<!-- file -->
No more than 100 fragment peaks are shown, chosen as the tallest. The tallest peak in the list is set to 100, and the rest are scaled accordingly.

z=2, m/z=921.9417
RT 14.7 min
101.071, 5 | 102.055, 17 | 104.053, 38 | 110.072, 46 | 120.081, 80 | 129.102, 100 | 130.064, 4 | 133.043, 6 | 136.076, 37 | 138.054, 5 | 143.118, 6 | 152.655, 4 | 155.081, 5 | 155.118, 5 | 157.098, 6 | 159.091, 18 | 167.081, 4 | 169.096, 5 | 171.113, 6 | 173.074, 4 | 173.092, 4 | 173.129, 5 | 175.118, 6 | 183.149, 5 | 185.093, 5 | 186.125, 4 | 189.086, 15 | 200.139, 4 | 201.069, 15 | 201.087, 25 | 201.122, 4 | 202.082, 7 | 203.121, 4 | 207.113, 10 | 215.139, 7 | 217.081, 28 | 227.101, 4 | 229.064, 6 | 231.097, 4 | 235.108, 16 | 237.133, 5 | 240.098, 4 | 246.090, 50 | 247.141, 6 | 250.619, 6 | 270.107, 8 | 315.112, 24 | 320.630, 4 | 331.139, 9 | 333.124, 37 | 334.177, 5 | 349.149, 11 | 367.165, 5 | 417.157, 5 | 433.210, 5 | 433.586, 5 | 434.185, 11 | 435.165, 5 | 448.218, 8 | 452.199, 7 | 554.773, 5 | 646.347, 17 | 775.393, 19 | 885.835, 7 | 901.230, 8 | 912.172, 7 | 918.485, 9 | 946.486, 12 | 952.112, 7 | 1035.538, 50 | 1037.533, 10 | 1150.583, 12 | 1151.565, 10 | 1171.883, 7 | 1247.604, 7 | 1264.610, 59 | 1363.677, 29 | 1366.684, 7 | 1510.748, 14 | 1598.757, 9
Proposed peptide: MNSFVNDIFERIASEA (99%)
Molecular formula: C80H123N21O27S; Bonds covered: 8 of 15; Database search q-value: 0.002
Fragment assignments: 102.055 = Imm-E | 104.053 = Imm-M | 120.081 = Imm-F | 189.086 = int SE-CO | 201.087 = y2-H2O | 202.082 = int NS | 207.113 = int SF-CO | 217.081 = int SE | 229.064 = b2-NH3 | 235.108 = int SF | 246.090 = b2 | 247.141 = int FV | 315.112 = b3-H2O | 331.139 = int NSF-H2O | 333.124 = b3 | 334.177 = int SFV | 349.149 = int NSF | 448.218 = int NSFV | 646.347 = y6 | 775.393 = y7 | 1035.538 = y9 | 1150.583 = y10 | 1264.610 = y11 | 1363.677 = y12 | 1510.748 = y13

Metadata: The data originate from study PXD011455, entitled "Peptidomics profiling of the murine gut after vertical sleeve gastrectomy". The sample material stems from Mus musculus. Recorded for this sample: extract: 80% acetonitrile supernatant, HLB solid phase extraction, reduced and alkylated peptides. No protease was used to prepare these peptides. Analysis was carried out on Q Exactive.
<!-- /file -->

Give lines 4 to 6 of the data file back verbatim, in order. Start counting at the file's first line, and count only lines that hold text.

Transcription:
101.071, 5 | 102.055, 17 | 104.053, 38 | 110.072, 46 | 120.081, 80 | 129.102, 100 | 130.064, 4 | 133.043, 6 | 136.076, 37 | 138.054, 5 | 143.118, 6 | 152.655, 4 | 155.081, 5 | 155.118, 5 | 157.098, 6 | 159.091, 18 | 167.081, 4 | 169.096, 5 | 171.113, 6 | 173.074, 4 | 173.092, 4 | 173.129, 5 | 175.118, 6 | 183.149, 5 | 185.093, 5 | 186.125, 4 | 189.086, 15 | 200.139, 4 | 201.069, 15 | 201.087, 25 | 201.122, 4 | 202.082, 7 | 203.121, 4 | 207.113, 10 | 215.139, 7 | 217.081, 28 | 227.101, 4 | 229.064, 6 | 231.097, 4 | 235.108, 16 | 237.133, 5 | 240.098, 4 | 246.090, 50 | 247.141, 6 | 250.619, 6 | 270.107, 8 | 315.112, 24 | 320.630, 4 | 331.139, 9 | 333.124, 37 | 334.177, 5 | 349.149, 11 | 367.165, 5 | 417.157, 5 | 433.210, 5 | 433.586, 5 | 434.185, 11 | 435.165, 5 | 448.218, 8 | 452.199, 7 | 554.773, 5 | 646.347, 17 | 775.393, 19 | 885.835, 7 | 901.230, 8 | 912.172, 7 | 918.485, 9 | 946.486, 12 | 952.112, 7 | 1035.538, 50 | 1037.533, 10 | 1150.583, 12 | 1151.565, 10 | 1171.883, 7 | 1247.604, 7 | 1264.610, 59 | 1363.677, 29 | 1366.684, 7 | 1510.748, 14 | 1598.757, 9
Proposed peptide: MNSFVNDIFERIASEA (99%)
Molecular formula: C80H123N21O27S; Bonds covered: 8 of 15; Database search q-value: 0.002